The long term is getting longer

When my great-grandfather was born in Belarus around 1850, life expectancy in most of Europe was about 35 years. Almost 40% of all children died before their 5th birthday. It didn’t matter if you were rich or poor. Peter the Great, Tsar of Russia, had fourteen children of whom eleven died in infancy or childhood. By the time my father was born in 1920, life expectancy had crept up to about 48. Today, we expect people in the developed world to live well into their 70’s or early 80s. Several factors increase life expectancy even more. The top 20% of the population by income can expect to live eight years longer than the lowest 20%. Non-smokers live longer than smokers. The strongest factor leading to variance in life expectancy is education; the highly educated live on average as much as 10 years longer than the least educated.

As wealth managers, one of our jobs is to make sure that each of our clients has enough money to maintain a dignified and comfortable lifestyle, no matter how long they might live. Our clients, as you might expect are mostly wealthier than average, better educated than average and less likely to be smokers. We now understand that if our clients are a healthy couple in their mid-60’s, they will likely need money for between 25 and 35 years, as statistics indicate that one of the couple will more than likely live into her or his 90s.  That’s a pretty long time horizon, and we know that nobody can predict, even remotely, what is going to happen over a span of decades. What we can do is make projections on a regular basis, and keep running numbers to make sure that we are on track. This is one of the reasons that we insist on annual client meetings. It makes us, and our clients, focus on the long term, take changes into consideration, and adjust our expectations and forecasts accordingly.

What are the main things that affect how much our clients will have to spend over their remaining lifespan? There are three main determinants:

  • What investment returns can we expect over time? The difference between an annual return of 4% and one of 8% is huge, and the difference is magnified over time due to compounding. Absent withdrawals and taxes, $1 million growing at 4% per year for 20 years becomes $2.2 million. Growth of 8% changes that to $4.6 million, a considerable difference. When we project far into the future we use 4%, even though this is well below the compounded growth of about 7.5% that our clients have enjoyed over the past 25 years.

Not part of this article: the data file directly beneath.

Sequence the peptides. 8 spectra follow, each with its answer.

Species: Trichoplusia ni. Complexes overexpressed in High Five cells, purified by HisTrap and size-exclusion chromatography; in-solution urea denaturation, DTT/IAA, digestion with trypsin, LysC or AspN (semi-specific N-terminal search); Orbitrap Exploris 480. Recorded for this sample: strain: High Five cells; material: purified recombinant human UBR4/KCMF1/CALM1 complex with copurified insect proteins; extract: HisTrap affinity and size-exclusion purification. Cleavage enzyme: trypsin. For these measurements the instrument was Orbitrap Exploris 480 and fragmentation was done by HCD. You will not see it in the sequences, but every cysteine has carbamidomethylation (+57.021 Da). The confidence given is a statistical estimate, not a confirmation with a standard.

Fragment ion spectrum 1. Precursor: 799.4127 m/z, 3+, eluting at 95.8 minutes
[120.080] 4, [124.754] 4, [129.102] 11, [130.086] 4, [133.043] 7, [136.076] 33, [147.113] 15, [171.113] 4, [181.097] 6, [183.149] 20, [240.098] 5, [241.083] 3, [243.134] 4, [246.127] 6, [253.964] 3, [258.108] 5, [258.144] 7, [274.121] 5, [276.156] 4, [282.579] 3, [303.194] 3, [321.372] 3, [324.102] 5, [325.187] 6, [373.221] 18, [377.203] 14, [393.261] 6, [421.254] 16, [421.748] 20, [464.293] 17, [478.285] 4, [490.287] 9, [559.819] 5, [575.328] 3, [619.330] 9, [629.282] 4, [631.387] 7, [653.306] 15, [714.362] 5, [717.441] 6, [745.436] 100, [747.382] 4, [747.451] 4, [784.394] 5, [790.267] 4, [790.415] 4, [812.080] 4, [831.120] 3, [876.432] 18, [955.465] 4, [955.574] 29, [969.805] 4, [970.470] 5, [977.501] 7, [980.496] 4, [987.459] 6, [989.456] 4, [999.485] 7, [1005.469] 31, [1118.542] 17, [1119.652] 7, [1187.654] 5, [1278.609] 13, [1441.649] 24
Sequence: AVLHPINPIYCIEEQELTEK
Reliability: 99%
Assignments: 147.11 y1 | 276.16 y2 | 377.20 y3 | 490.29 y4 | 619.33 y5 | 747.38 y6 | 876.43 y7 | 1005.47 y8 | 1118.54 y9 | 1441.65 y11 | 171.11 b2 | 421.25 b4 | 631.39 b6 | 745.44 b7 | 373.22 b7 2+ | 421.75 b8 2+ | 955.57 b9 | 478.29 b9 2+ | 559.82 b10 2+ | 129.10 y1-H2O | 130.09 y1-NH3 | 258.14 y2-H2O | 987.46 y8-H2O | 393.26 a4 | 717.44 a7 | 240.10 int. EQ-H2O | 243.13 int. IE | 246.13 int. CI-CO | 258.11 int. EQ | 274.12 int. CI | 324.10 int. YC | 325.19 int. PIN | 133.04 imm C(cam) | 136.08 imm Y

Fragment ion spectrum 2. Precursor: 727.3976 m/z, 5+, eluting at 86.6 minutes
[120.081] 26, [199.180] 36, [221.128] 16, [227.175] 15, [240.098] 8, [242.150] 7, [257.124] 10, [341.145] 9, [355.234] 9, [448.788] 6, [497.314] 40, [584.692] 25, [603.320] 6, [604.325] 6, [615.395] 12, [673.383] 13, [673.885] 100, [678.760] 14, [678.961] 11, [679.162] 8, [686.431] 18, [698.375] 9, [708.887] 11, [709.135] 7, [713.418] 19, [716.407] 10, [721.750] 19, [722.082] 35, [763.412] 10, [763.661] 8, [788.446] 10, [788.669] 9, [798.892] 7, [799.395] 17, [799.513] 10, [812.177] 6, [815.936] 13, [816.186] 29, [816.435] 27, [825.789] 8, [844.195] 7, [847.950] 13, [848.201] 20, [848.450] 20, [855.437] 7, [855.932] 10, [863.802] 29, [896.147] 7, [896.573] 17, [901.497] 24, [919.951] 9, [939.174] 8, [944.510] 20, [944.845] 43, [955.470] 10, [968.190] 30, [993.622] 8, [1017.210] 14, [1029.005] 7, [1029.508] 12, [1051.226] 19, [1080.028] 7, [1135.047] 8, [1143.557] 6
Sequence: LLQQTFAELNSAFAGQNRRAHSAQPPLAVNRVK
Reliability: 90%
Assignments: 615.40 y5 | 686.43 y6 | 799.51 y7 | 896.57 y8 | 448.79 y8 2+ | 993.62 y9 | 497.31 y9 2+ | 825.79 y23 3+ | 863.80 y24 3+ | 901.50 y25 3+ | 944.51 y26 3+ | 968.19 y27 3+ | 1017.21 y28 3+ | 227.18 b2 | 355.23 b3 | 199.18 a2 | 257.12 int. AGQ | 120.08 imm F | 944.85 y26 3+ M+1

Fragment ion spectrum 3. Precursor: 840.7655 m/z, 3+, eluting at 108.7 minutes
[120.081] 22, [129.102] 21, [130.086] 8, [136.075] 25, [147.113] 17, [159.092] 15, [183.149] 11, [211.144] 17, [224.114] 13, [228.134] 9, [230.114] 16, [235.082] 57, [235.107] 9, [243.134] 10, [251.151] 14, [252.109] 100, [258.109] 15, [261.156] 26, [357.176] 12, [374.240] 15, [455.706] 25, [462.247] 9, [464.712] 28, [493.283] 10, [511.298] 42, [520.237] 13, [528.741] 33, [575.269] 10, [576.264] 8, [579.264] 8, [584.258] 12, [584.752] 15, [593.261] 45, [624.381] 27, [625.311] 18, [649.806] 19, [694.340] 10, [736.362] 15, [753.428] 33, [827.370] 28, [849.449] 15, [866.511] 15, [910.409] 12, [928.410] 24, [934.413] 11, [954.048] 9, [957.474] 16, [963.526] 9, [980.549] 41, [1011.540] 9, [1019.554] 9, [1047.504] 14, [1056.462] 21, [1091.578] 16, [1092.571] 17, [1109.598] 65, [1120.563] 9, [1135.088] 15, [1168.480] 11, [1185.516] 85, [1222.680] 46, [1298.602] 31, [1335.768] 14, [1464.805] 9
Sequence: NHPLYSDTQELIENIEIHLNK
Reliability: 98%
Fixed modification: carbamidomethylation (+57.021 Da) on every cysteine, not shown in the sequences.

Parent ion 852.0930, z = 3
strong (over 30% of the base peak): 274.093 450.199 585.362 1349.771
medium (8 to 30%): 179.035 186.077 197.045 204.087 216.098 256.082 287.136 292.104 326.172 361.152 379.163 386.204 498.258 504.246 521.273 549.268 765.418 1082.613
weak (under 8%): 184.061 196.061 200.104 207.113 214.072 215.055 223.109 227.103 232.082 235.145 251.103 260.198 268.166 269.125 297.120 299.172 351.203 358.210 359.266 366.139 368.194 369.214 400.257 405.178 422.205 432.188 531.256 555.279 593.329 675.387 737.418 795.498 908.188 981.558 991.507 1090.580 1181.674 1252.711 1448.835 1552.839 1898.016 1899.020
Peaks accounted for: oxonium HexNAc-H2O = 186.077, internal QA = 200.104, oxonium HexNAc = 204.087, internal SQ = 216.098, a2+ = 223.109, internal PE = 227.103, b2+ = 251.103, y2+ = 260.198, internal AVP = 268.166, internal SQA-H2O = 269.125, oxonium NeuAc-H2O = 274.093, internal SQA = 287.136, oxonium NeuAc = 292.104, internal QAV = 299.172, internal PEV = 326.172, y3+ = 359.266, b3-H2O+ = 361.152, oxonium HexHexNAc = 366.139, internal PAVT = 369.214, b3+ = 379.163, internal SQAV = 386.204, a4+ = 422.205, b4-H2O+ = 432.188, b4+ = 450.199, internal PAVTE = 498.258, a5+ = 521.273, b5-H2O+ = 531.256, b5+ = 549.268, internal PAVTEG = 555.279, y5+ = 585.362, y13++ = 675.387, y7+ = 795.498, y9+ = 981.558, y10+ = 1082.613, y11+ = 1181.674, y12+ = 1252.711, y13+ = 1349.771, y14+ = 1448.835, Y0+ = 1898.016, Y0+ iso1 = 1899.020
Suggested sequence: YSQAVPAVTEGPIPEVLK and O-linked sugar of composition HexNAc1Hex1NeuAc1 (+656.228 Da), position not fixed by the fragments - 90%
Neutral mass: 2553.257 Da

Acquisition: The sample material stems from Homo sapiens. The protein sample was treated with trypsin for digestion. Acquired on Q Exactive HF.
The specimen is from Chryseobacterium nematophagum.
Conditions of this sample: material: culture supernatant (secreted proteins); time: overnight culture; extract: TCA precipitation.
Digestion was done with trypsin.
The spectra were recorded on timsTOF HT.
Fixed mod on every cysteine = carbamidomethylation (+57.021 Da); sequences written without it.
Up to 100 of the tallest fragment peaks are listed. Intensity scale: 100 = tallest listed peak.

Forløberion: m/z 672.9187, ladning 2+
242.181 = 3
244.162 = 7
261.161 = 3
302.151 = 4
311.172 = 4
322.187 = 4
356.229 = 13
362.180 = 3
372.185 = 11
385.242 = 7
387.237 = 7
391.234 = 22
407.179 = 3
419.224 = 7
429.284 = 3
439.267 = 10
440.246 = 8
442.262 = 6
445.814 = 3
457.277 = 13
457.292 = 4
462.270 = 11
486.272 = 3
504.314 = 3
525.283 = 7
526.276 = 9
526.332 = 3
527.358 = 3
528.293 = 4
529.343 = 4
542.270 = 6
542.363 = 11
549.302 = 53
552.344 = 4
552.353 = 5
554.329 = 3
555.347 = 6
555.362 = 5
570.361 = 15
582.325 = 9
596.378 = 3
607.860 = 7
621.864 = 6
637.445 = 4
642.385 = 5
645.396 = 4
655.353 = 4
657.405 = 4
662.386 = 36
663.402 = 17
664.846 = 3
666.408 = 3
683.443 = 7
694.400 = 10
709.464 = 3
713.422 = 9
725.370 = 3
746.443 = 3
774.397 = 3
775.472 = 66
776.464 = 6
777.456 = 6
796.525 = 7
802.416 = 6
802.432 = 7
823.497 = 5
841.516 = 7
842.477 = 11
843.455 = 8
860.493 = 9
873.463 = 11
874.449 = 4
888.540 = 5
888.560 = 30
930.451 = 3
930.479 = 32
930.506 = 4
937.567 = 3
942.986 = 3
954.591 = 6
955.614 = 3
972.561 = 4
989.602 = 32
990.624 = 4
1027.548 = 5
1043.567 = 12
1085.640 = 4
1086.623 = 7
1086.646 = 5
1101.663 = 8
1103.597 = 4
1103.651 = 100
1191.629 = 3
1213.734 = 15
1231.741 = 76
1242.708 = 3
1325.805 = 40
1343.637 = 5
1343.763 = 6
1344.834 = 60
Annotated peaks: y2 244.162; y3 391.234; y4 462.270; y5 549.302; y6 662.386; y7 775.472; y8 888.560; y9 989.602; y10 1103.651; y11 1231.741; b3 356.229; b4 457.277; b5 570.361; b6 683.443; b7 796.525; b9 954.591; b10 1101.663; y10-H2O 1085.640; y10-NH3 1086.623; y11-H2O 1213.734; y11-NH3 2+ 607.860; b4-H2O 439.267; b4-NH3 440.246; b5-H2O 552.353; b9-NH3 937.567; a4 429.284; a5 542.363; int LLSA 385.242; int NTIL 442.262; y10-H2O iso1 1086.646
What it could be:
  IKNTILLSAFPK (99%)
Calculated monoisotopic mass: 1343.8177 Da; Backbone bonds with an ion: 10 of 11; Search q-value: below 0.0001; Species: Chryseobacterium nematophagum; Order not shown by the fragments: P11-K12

• How much will our clients need to spend? As you might expect, spending decreases with age. Many couples and individuals do a lot of travel in their 60s and 70s, but for most this tails off in their 80s. As well, many couples are actively supporting children (many assist in buying first homes) and grandchildren. This also tends to reduce for those over 80.
  • How long will income be needed? The numbers I have cited above are averages, and of course, every individual and every couple is unique. When I conduct annual reviews, I always ask about health, not because I am nosy, but because it is so important in assessing how much money will be needed going forward. Heavy expenses for personal health care at the end of life are a wild-card that can throw otherwise well thought-out plans into disarray.

Prior to 2022, interest rates were very low for about 12 years. This made it hard to lock in guaranteed returns using bonds. Now we have higher rates, and for many older clients we are moving money from equities to bonds. We are giving up some possible future growth for lower risk to capital. However, we are fully aware that we cannot go too far with this. If we need to assure a flow of retirement income for twenty or thirty years, we are going to need some of the capital gains that only ownership of stocks can provide. As with everything we do, each account is considered individually, and asset allocations are dependent on each client’s particular circumstances. As the long run gets longer and longer, we need to keep paying attention.

David Baskin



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